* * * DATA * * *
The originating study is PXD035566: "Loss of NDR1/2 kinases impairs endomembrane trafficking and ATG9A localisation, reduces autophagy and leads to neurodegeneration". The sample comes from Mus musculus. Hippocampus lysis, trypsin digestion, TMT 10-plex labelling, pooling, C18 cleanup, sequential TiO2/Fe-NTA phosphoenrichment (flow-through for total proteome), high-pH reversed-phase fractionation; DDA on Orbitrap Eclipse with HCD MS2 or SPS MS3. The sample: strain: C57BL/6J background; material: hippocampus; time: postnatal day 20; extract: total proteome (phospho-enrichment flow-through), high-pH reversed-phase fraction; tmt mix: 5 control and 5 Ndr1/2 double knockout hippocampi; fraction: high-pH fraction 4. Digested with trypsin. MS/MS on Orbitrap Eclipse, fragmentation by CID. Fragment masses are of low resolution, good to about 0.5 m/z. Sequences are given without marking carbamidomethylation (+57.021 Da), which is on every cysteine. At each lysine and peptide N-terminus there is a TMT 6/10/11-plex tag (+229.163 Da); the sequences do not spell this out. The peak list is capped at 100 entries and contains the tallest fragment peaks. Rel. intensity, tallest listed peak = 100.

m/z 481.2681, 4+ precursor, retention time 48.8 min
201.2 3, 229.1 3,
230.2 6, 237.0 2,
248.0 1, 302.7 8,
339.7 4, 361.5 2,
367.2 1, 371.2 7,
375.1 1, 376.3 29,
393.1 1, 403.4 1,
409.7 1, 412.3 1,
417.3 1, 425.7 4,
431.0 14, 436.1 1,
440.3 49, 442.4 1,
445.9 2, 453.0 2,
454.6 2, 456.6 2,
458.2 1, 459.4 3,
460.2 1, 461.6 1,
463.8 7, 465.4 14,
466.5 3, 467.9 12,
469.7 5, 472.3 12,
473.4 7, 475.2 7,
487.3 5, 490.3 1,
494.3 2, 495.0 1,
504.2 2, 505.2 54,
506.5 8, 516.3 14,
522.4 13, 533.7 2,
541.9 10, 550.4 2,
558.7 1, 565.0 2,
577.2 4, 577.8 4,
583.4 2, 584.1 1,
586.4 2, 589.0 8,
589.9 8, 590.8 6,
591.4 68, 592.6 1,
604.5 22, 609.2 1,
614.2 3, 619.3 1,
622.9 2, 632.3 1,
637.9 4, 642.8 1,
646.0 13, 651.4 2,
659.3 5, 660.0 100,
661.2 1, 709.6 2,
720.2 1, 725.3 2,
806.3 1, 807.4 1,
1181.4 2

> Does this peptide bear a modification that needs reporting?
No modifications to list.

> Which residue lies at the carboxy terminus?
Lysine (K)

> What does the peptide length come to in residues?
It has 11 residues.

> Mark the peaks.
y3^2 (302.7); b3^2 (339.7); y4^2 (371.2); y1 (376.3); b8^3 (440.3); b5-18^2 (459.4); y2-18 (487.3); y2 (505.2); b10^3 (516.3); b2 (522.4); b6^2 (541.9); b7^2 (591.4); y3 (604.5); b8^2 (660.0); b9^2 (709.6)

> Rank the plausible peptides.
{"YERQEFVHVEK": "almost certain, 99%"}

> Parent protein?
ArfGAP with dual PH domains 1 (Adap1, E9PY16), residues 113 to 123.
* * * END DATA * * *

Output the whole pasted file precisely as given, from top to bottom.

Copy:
The originating study is PXD035566: "Loss of NDR1/2 kinases impairs endomembrane trafficking and ATG9A localisation, reduces autophagy and leads to neurodegeneration". The sample comes from Mus musculus. Hippocampus lysis, trypsin digestion, TMT 10-plex labelling, pooling, C18 cleanup, sequential TiO2/Fe-NTA phosphoenrichment (flow-through for total proteome), high-pH reversed-phase fractionation; DDA on Orbitrap Eclipse with HCD MS2 or SPS MS3. The sample: strain: C57BL/6J background; material: hippocampus; time: postnatal day 20; extract: total proteome (phospho-enrichment flow-through), high-pH reversed-phase fraction; tmt mix: 5 control and 5 Ndr1/2 double knockout hippocampi; fraction: high-pH fraction 4. Digested with trypsin. MS/MS on Orbitrap Eclipse, fragmentation by CID. Fragment masses are of low resolution, good to about 0.5 m/z. Sequences are given without marking carbamidomethylation (+57.021 Da), which is on every cysteine. At each lysine and peptide N-terminus there is a TMT 6/10/11-plex tag (+229.163 Da); the sequences do not spell this out. The peak list is capped at 100 entries and contains the tallest fragment peaks. Rel. intensity, tallest listed peak = 100.

m/z 481.2681, 4+ precursor, retention time 48.8 min
201.2 3, 229.1 3,
230.2 6, 237.0 2,
248.0 1, 302.7 8,
339.7 4, 361.5 2,
367.2 1, 371.2 7,
375.1 1, 376.3 29,
393.1 1, 403.4 1,
409.7 1, 412.3 1,
417.3 1, 425.7 4,
431.0 14, 436.1 1,
440.3 49, 442.4 1,
445.9 2, 453.0 2,
454.6 2, 456.6 2,
458.2 1, 459.4 3,
460.2 1, 461.6 1,
463.8 7, 465.4 14,
466.5 3, 467.9 12,
469.7 5, 472.3 12,
473.4 7, 475.2 7,
487.3 5, 490.3 1,
494.3 2, 495.0 1,
504.2 2, 505.2 54,
506.5 8, 516.3 14,
522.4 13, 533.7 2,
541.9 10, 550.4 2,
558.7 1, 565.0 2,
577.2 4, 577.8 4,
583.4 2, 584.1 1,
586.4 2, 589.0 8,
589.9 8, 590.8 6,
591.4 68, 592.6 1,
604.5 22, 609.2 1,
614.2 3, 619.3 1,
622.9 2, 632.3 1,
637.9 4, 642.8 1,
646.0 13, 651.4 2,
659.3 5, 660.0 100,
661.2 1, 709.6 2,
720.2 1, 725.3 2,
806.3 1, 807.4 1,
1181.4 2

> Does this peptide bear a modification that needs reporting?
No modifications to list.

> Which residue lies at the carboxy terminus?
Lysine (K)

> What does the peptide length come to in residues?
It has 11 residues.

> Mark the peaks.
y3^2 (302.7); b3^2 (339.7); y4^2 (371.2); y1 (376.3); b8^3 (440.3); b5-18^2 (459.4); y2-18 (487.3); y2 (505.2); b10^3 (516.3); b2 (522.4); b6^2 (541.9); b7^2 (591.4); y3 (604.5); b8^2 (660.0); b9^2 (709.6)

> Rank the plausible peptides.
{"YERQEFVHVEK": "almost certain, 99%"}

> Parent protein?
ArfGAP with dual PH domains 1 (Adap1, E9PY16), residues 113 to 123.